Wall Street and the Bolshevik Revolution

Wall Street and the Bolshevik Revolution

Language: English

Pages: 228

ISBN: 0959463127

Format: PDF / Kindle (mobi) / ePub


“Sutton comes to conclusions that are uncomfortable for many businessmen and economists. For this reason, his work tends to be either dismissed out of hand as ‘extreme’ or, more often, simply ignored.” ―Richard Pipes, Baird Professor Emeritus of History, Harvard University (from Survival Is Not Enough: Soviet Realities and America's Future)

Why did the 1917 American Red Cross Mission to Russia include more financiers than medical doctors? Rather than caring for the victims of war and revolution, its members seemed more intent on negotiating contracts with the Kerensky government and, subsequently, the Bolshevik regime.

In a courageous investigation, Antony Sutton establishes tangible historical links between Russian communists and US capitalists. Drawing on US state department files, personal papers of key Wall Street figures, biographies, and conventional histories, Sutton reveals:

  • The role of Morgan banking executives in funneling illegal Bolshevik gold into the US.
  • The co-option of the American Red Cross by powerful Wall Street forces.
  • The intervention by Wall Street sources to free the Marxist revolutionary Leon Trotsky, whose aim was to topple the Russian government.
  • The deals made by major corporations to capture the huge Russian market a decade and a half before the US recognized the Soviet regime.
  • The secret sponsoring of Communism by leading businessmen, who publicly championed free enterprise.

Wall Street and the Bolshevik Revolution traces the foundations of Western funding of the Soviet Union. Dispassionately, and with overwhelming documentation, the author details a crucial phase in the establishment of Communist Russia.

This classic study―first published in 1974 and part of a key trilogy―is reproduced here in its original form. The other volumes in this trilogy are Wall Street and the Rise of Hitler and Wall Street and FDR.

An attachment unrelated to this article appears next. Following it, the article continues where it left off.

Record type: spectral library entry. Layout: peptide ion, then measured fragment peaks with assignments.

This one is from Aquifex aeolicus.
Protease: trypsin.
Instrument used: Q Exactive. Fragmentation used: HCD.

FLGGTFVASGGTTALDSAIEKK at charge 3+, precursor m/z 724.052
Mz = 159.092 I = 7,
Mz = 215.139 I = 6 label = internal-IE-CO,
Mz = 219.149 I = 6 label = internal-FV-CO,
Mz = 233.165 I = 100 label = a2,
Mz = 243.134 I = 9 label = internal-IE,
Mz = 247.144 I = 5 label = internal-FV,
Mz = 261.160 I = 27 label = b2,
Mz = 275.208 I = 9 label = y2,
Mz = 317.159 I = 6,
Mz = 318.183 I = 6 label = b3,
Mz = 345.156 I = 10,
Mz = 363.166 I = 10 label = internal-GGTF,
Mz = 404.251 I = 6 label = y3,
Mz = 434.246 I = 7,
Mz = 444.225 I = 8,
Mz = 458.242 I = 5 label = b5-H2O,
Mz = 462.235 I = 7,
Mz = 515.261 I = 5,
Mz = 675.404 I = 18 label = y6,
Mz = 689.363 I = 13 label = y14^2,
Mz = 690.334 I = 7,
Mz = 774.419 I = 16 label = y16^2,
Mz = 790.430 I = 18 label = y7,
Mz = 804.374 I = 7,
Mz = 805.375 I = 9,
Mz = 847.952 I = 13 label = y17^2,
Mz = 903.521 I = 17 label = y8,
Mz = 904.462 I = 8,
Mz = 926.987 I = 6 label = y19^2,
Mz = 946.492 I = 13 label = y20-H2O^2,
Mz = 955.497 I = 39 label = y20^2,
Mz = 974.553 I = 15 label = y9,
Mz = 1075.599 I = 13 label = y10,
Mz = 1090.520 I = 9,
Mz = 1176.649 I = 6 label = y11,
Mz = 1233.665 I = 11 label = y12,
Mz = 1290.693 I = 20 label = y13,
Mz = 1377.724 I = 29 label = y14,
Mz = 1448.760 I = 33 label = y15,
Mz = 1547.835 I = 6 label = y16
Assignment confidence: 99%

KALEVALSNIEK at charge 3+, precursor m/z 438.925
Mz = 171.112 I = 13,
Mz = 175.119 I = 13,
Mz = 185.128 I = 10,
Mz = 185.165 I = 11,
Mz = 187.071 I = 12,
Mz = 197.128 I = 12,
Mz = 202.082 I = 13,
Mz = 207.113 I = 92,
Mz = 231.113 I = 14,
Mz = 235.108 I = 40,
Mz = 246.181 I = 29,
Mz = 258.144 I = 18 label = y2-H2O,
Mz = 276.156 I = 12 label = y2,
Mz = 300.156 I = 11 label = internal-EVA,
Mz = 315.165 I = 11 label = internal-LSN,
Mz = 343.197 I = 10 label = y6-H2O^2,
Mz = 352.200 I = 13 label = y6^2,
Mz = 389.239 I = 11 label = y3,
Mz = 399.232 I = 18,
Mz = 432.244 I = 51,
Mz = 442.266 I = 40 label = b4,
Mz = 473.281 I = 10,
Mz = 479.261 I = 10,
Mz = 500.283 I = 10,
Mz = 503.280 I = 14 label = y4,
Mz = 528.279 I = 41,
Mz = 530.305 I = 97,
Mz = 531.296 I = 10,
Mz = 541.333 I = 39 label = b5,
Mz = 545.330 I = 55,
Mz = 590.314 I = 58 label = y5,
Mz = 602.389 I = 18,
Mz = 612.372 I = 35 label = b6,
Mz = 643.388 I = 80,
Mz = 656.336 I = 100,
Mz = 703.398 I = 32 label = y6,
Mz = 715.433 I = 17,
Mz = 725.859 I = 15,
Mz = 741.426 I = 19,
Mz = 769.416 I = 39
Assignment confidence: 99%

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Disconto Gesellschaft, and Max Warburg, the Hamburg banker, but hard supportive evidence is more elusive. In general, the Sisson Documents, while themselves outright forgeries, are nonetheless based partly on generally authentic information. One puzzling aspect in the light of the story in this book is that the documents came to Edgar Sisson from Alexander Gumberg (alias Berg, real name Michael Gruzenberg), the Bolshevik agent in Scandinavia and later a confidential assistant to Chase

capital into the Soviet Union, and generally to facilitate Russian overseas trade. It opened on December 1, 1922, in Moscow and employed about 300 persons. In Sweden Ruskombank was represented by the Svenska Ekonomibolaget of Stockholm, Olof Aschberg's Nya Banken under a new name, and in Germany by the Garantie und Creditbank fur Den Osten of Berlin. In the United States the bank was represented by the Guaranty Trust Company of New York. On opening the bank, Olof Aschberg commented: The

Crotonon-Hudson, New York. In the letter Reed asserts that he has drawn up a memorandum for the State Department, and appeals to Sands to use his influence to get release of the boxes of papers brought back from Russia. Reed concludes, "Forgive me for bothering you, but I don't know where else to turn, and I can't afford another trip to Washington." Subsequently, Frank Polk, acting secretary of state, received a letter from Sands regarding the release of John Reed's papers. Sands' letter,

order of Professor G. V. Lomonossoff, which we understand that you are kindly forwarding to this gentleman. We shall be glad to have your receipt for same, arid beg to remain, Yours, respectfully, A. B. Nordisk Reserbureau E. Molin * * * * * A. B. Nordisk Resebureau. Stockholm Gentlemen: I beg to acknowledge receipt of your letter of February 26, inclosing a check for $10,000 payable to Professor G. V. Lomonossoff. As I advised you in my letter of February 25, I have been authorized

counter-Bolsheviks. John P. Diggins, in Mussolini and Fascism: The View from America,4 has noted in regard to Thomas Lamont of Guaranty Trust that Of all American business leaders, the one who most vigorously patronized the cause of Fascism was Thomas W. Lamont. Head of the powerful J.P. Morgan banking network, Lamont served as something of a business consultant for the government of Fascist Italy. Lamont secured a $100 million loan for Mussolini in 1926 at a particularly crucial time for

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